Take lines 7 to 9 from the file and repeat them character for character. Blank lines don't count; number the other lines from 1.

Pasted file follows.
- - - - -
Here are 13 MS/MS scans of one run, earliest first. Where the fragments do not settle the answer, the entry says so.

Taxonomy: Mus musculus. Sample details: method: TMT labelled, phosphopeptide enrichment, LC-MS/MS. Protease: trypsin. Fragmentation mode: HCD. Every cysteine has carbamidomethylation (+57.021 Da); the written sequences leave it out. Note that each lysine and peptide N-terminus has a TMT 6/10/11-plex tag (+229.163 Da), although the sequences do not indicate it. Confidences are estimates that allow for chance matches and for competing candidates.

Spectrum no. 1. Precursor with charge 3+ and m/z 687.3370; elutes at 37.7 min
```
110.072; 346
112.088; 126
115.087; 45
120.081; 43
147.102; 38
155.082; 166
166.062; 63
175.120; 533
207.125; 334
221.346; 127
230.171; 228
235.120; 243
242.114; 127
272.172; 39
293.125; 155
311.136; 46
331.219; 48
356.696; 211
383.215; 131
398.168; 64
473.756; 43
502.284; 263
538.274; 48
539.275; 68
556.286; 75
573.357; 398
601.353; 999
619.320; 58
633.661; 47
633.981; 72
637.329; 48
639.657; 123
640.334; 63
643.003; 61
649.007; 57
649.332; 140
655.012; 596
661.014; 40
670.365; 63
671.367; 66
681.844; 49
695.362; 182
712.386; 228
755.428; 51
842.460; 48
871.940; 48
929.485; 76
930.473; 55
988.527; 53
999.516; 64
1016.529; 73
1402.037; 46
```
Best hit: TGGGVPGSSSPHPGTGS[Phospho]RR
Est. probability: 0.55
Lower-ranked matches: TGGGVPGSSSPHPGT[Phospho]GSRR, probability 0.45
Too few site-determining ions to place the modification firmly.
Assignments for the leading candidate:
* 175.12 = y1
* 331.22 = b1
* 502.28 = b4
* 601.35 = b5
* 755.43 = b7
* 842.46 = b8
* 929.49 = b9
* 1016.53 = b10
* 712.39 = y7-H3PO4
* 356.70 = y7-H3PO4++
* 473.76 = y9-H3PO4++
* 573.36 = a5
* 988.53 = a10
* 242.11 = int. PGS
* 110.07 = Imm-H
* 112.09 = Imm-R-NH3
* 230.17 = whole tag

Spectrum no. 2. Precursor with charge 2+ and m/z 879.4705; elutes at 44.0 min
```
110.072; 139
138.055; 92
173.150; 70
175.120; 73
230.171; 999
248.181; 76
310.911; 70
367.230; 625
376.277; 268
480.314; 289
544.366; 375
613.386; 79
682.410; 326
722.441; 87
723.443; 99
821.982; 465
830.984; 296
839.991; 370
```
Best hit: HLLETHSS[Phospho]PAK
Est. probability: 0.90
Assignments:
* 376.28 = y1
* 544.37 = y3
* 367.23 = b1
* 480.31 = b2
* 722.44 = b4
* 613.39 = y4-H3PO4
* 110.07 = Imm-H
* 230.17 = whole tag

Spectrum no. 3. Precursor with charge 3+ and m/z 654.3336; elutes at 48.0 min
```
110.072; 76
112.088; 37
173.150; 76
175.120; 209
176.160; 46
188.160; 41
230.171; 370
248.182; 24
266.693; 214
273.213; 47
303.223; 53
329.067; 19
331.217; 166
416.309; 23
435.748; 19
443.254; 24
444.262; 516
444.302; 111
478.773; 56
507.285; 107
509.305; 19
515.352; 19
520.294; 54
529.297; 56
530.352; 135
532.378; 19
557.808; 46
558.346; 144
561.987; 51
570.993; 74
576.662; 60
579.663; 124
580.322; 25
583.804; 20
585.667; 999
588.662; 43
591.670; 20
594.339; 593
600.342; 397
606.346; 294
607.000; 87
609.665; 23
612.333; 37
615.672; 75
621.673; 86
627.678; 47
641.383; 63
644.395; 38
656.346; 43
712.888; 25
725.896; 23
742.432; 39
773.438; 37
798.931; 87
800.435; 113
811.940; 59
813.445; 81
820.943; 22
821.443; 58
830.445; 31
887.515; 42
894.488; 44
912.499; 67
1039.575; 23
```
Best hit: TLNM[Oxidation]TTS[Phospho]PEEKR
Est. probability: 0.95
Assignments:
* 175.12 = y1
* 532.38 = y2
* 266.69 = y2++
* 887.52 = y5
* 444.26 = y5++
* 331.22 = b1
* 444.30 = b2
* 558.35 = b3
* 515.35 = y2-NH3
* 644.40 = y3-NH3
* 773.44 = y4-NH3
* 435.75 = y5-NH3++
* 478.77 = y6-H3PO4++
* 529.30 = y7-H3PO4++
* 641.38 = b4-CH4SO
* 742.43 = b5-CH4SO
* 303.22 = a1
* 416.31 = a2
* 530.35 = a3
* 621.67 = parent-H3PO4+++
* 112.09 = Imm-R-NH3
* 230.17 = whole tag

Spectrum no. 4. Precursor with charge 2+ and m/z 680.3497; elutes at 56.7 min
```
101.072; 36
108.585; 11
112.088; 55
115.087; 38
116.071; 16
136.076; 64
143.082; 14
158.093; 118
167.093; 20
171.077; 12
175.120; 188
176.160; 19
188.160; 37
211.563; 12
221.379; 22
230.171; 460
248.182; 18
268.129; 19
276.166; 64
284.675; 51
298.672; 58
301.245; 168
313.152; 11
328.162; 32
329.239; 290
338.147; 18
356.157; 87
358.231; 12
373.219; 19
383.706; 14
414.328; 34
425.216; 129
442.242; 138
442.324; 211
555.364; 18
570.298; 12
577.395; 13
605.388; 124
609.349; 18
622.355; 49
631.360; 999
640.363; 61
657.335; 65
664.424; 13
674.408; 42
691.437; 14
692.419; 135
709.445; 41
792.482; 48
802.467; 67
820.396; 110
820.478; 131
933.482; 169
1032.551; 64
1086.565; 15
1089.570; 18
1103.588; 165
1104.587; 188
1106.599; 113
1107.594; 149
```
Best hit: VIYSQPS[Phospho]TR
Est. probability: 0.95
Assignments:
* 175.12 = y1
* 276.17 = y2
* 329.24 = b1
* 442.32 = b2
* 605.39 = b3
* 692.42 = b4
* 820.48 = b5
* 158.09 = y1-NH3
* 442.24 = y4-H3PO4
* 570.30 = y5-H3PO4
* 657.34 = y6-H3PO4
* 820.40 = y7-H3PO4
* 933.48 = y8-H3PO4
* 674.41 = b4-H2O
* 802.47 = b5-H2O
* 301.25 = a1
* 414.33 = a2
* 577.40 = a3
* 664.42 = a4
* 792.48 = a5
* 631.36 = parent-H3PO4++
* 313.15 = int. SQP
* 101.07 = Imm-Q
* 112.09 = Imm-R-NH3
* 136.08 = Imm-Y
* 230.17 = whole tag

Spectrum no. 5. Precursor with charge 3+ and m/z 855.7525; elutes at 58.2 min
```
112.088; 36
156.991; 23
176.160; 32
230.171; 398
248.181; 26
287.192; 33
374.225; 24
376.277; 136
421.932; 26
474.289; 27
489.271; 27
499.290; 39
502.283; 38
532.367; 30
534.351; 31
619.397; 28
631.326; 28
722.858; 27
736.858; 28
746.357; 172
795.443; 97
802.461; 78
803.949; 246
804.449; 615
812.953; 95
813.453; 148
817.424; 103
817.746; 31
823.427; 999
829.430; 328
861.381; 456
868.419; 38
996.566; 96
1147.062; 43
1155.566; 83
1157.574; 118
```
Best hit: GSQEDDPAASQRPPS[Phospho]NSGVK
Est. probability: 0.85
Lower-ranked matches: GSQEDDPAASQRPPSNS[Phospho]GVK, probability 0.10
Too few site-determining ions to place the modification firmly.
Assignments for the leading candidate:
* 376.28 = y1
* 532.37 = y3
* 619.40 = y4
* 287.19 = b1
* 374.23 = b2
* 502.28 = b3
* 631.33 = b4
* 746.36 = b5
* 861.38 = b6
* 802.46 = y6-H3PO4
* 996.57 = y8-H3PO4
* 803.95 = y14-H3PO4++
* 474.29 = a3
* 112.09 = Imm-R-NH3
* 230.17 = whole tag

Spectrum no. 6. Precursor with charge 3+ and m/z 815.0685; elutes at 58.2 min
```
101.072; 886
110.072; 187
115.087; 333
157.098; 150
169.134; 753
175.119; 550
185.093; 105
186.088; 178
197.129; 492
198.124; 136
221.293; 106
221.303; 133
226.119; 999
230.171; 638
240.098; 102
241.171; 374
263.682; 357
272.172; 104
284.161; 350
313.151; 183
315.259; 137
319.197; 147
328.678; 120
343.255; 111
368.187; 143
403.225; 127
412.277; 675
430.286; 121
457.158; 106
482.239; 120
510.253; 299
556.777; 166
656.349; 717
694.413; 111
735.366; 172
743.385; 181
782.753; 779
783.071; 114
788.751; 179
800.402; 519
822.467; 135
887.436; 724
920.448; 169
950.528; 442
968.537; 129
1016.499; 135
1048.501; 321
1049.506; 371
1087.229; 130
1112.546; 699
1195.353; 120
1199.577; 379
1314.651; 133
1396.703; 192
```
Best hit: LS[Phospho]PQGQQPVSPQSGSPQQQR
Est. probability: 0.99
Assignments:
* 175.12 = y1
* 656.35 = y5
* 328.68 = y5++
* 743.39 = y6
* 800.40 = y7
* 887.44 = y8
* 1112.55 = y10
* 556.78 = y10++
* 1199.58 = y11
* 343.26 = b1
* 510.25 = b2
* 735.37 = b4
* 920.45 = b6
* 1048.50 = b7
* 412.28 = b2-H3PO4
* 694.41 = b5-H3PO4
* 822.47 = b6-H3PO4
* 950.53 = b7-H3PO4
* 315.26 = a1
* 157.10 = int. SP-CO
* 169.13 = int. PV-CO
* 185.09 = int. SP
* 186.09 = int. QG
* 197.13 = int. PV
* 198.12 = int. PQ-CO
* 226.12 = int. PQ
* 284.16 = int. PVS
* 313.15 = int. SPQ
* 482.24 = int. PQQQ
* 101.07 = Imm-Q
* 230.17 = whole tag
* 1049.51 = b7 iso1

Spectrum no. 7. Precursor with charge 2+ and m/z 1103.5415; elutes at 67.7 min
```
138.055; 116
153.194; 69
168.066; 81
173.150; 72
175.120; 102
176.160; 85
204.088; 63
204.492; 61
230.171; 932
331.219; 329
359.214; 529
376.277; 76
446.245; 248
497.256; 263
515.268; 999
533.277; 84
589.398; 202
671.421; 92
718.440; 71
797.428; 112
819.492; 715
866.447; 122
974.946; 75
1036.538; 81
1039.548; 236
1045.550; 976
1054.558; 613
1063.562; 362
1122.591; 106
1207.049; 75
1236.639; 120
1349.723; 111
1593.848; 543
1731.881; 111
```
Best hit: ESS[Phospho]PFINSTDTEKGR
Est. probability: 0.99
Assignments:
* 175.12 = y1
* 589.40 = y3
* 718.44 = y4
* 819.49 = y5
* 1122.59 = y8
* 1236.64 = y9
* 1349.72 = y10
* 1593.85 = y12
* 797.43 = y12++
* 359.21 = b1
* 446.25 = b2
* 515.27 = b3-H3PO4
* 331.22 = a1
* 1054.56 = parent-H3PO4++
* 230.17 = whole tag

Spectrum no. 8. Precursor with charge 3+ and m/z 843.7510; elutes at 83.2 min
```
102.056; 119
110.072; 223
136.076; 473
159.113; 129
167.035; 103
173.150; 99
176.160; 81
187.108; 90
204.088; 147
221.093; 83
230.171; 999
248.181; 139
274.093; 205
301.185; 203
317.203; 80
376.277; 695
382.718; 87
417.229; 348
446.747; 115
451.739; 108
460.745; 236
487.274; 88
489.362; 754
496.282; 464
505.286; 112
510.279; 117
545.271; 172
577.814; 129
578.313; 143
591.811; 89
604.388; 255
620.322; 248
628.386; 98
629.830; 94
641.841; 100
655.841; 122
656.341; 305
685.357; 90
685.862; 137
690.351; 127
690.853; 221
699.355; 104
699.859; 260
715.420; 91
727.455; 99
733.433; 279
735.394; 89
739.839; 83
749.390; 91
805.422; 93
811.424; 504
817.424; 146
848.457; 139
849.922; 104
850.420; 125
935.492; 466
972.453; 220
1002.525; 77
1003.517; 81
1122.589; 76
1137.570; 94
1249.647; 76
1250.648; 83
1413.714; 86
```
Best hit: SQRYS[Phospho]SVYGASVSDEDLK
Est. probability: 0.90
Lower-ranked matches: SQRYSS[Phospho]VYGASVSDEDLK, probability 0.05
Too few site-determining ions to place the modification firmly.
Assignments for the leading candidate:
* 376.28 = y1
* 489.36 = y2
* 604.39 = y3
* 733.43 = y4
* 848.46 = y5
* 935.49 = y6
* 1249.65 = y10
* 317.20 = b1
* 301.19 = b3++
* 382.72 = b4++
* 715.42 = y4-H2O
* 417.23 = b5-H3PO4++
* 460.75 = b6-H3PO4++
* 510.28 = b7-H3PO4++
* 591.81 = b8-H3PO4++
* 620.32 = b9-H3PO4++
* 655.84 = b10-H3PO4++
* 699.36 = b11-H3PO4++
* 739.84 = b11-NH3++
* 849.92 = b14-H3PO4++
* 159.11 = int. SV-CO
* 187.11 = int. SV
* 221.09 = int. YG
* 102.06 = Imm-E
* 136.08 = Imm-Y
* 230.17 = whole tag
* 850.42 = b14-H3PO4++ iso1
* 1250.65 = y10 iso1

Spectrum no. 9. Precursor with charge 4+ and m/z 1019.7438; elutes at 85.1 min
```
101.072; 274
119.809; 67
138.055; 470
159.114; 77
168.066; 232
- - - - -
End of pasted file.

115.087; 45
120.081; 43
147.102; 38